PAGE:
Almost all geology undergraduates are taught about Mohr diagrams because they are a simple and convenient way of understanding the relationships between stresses and fluid pressure (effective stresses), the mechanical properties of the rock and the resultant fracturing. Sadly, most geologists seem to forget those lessons and do not appreciate how Mohr diagrams can be used to predict under what conditions rocks will fracture and what types of fracture will be produced by certain effective stresses. We have gone back to basic principles and used Mohr diagrams to make predictions about the conditions in the Variscan rocks at reservoir depths beneath Göttingen. In particular, we have made predictions about the fluid pressures required for stimulation, which is envisaged to be necessary to obtain viable fluid flow rates (https://www.mdpi.com/2076-3263/11/8/349).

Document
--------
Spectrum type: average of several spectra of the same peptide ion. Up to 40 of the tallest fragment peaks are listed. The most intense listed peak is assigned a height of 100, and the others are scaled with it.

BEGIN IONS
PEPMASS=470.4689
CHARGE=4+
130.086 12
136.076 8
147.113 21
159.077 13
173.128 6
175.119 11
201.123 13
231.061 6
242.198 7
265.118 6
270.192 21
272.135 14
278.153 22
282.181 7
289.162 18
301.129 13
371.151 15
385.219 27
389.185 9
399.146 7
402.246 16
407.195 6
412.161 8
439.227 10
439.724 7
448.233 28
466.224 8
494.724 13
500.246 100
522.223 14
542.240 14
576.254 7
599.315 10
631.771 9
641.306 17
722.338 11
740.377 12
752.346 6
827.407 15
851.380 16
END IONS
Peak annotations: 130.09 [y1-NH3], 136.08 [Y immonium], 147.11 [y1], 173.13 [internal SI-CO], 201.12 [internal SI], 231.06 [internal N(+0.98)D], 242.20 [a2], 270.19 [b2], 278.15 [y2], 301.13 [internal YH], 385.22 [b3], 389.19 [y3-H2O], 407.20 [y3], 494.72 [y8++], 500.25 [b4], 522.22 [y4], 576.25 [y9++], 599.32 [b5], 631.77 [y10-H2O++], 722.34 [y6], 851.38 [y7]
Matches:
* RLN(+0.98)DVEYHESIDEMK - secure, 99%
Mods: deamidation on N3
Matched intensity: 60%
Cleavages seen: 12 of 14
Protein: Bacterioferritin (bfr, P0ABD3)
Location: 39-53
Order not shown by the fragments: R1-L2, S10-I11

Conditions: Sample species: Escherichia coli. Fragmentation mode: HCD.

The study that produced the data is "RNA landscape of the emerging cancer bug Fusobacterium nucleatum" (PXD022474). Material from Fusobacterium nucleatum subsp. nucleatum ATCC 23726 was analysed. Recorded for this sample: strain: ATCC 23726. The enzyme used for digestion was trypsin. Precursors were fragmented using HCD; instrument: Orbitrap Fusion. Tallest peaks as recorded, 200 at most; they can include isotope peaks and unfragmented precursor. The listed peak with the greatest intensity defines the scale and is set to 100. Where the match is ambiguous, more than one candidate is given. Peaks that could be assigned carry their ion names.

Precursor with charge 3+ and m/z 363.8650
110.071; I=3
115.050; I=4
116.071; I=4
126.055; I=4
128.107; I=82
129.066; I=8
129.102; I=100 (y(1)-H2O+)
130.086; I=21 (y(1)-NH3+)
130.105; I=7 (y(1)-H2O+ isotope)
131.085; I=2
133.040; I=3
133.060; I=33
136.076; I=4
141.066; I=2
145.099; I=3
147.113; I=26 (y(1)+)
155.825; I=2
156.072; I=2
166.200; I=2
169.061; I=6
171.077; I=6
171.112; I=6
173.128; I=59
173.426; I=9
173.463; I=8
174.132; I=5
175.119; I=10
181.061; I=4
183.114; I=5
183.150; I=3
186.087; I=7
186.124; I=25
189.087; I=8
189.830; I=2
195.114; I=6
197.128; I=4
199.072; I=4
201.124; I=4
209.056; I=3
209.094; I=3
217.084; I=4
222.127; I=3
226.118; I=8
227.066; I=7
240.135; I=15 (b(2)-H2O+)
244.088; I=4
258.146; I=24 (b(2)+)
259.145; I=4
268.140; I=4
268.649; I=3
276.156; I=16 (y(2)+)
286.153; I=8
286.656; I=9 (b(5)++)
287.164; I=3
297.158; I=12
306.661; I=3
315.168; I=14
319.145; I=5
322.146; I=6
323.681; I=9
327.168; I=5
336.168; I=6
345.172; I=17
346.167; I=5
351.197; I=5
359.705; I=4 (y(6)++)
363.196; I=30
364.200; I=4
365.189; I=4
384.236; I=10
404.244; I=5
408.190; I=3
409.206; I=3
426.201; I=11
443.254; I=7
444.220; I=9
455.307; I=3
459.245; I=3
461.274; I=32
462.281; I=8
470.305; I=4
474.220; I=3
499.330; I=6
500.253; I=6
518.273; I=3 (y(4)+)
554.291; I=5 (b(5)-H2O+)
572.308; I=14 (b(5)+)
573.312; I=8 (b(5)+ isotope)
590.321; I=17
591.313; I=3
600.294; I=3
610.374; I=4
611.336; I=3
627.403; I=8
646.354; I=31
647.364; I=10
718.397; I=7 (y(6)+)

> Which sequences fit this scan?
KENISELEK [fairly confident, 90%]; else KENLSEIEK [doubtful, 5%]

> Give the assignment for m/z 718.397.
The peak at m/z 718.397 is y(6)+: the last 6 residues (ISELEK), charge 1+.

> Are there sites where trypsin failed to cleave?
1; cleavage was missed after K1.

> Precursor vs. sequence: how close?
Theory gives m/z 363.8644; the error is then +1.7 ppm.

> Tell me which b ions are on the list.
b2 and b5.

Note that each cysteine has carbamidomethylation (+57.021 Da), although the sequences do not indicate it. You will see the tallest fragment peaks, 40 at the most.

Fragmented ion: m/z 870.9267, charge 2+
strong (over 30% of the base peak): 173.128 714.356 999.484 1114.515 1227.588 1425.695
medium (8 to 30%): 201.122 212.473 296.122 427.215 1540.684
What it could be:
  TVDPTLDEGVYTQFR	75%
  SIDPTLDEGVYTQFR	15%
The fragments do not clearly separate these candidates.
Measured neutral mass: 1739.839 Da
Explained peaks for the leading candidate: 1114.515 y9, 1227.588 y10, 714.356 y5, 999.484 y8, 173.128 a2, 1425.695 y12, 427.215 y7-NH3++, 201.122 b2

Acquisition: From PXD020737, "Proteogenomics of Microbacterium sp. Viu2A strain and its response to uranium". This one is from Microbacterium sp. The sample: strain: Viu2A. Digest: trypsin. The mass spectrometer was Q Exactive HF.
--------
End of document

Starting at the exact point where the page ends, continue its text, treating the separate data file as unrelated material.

This simple approach is useful because it helps geoscientists consider, model and predict the ranges of mechanical properties of rock, stresses, fluid pressures and the resultant fractures that are likely to occur in the sub-surface. As such, it provides a critical and necessary link between a range of approaches, including field analogue studies, rock deformation experiments and discrete fracture network modelling.
Mohr diagram showing the effects of different fluid pressures on the state of effective stress, using our model for the Devonian and Carboniferous greywackes with a geostatic stress ratio of 0.41, at a depth of 4.5 km and with no applied tectonic stresses. The fluid pressures are zero, hydrostatic (44.15 MPa) and overpressured (138 MPa). While the stress system is stable (no fracturing) at lower fluid pressures, the model predicts that a fluid pressure of 138 MPa is needed to generate new extension fractures.